At the current pace of applications, U.S. visa grants for skilled workers will soon exhaust the existing caps, Wharton experts and others tracking migrant job trends say.
The latest data released today by U.S. Citizenship and Immigration Services (USCIS) show that since the beginning of April — the start of the annual H-1B visa application window, which extends through September — the department has received 30,300 applications for the 2013 fiscal year. That total includes 20,600 H-1B applications counting toward the general 65,000 cap, and 9,700 petitions toward the 20,000 cap for individuals with advanced degrees.
“The prime driver is economic activity picking up in the U.S.,” says Ravi Aron, senior fellow at Wharton’s Mack Center for Technological Innovation and a professor at the Johns Hopkins University Carey Business School. Indian IT services companies are boosting their U.S.-based workforce as American companies increase investments in capital-intensive IT systems, he notes. Indian and Chinese workers have traditionally accounted for the bulk of the demand for H-1B visas, followed by Mexicans and Filipinos.
If the current pace continues, the annual cap on visas could be reached in the next few months, predicts immigration attorney Cyrus Mehta of Cyrus Mehta Associates in New York City. In part, Mehta attributes the growing demand for H-1B visas to increased startup activity in the New York City area, especially in mobile applications and IT security.
U.S. employers “are more confident about hiring again,” according to Laura Danielson, chair of the immigration practice at the Minneapolis, Minn.-based law firm Fredrikson & Byron, which specializes in representing Chinese entrepreneurs and employees. H-1B demand is surging among her clientele in the medical devices, automotive, biotechnology and IT industries, she says, adding that employers looking for skills in the STEM professions (science, technology, engineering and mathematics) often find them among Chinese professionals.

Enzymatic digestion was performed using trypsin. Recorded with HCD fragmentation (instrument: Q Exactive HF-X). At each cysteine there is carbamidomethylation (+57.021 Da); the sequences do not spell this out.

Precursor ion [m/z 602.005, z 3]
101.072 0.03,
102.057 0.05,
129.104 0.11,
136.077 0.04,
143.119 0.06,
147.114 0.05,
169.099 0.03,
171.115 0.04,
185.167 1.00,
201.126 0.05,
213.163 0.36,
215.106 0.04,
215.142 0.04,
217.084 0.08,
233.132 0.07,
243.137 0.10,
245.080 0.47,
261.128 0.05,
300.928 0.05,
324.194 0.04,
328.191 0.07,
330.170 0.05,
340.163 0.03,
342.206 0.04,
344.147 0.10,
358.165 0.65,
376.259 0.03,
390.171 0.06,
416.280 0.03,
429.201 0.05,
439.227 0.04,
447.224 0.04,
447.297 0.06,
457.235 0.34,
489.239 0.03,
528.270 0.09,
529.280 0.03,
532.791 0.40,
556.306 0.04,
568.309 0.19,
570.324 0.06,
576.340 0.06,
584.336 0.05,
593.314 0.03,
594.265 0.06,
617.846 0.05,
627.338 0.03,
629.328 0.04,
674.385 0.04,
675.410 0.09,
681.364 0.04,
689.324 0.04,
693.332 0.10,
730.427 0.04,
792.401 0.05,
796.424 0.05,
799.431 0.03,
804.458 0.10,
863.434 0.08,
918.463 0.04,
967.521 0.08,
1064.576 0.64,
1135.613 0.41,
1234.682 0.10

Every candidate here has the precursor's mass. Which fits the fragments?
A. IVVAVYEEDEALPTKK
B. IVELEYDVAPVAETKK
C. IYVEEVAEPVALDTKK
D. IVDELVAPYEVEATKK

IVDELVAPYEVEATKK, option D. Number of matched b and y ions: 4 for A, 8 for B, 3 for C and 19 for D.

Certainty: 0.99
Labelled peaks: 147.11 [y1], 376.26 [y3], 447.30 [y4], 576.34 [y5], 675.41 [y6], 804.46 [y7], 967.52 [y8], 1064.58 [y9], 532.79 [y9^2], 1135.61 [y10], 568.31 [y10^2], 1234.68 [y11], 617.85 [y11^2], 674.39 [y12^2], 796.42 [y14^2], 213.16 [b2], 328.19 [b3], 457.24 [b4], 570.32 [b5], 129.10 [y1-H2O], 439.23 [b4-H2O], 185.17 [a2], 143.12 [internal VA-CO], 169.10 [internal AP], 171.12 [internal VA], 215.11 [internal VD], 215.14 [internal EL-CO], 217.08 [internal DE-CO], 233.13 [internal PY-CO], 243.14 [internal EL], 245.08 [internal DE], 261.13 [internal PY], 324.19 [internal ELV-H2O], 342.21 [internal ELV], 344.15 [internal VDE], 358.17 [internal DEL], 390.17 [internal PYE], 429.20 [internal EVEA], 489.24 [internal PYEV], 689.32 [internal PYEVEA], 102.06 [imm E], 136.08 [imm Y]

The IT industry is still “the greatest mover,” notes USCIS press secretary Christopher Bentley. U.S. employers are “requiring workers from India and China in greater proportions.” However, the current spike in H-1B visa applications is not as high as it has been in earlier years, according to USCIS spokesman William Wright. In 2008 and 2009, the H-1B visa cap was reached in the first week of the application season. Visas for those with “advanced degrees” were exhausted in the first week in 2008, and within a month in 2009.
Mehta points out that some of the current demand could be spillover from a recent rash of controversial denials of L1B visas (for specialized knowledge workers) by the consulate in Chennai, India. According to both Mehta and Danielson, the U.S. government must raise the H-1B visa caps in order to compete effectively with other countries. “Studies have repeatedly confirmed that many of these immigrant professionals will go on — in greater numbers than our American work force — to develop patents, create businesses and provide a net job growth to our economy,” Danielson notes.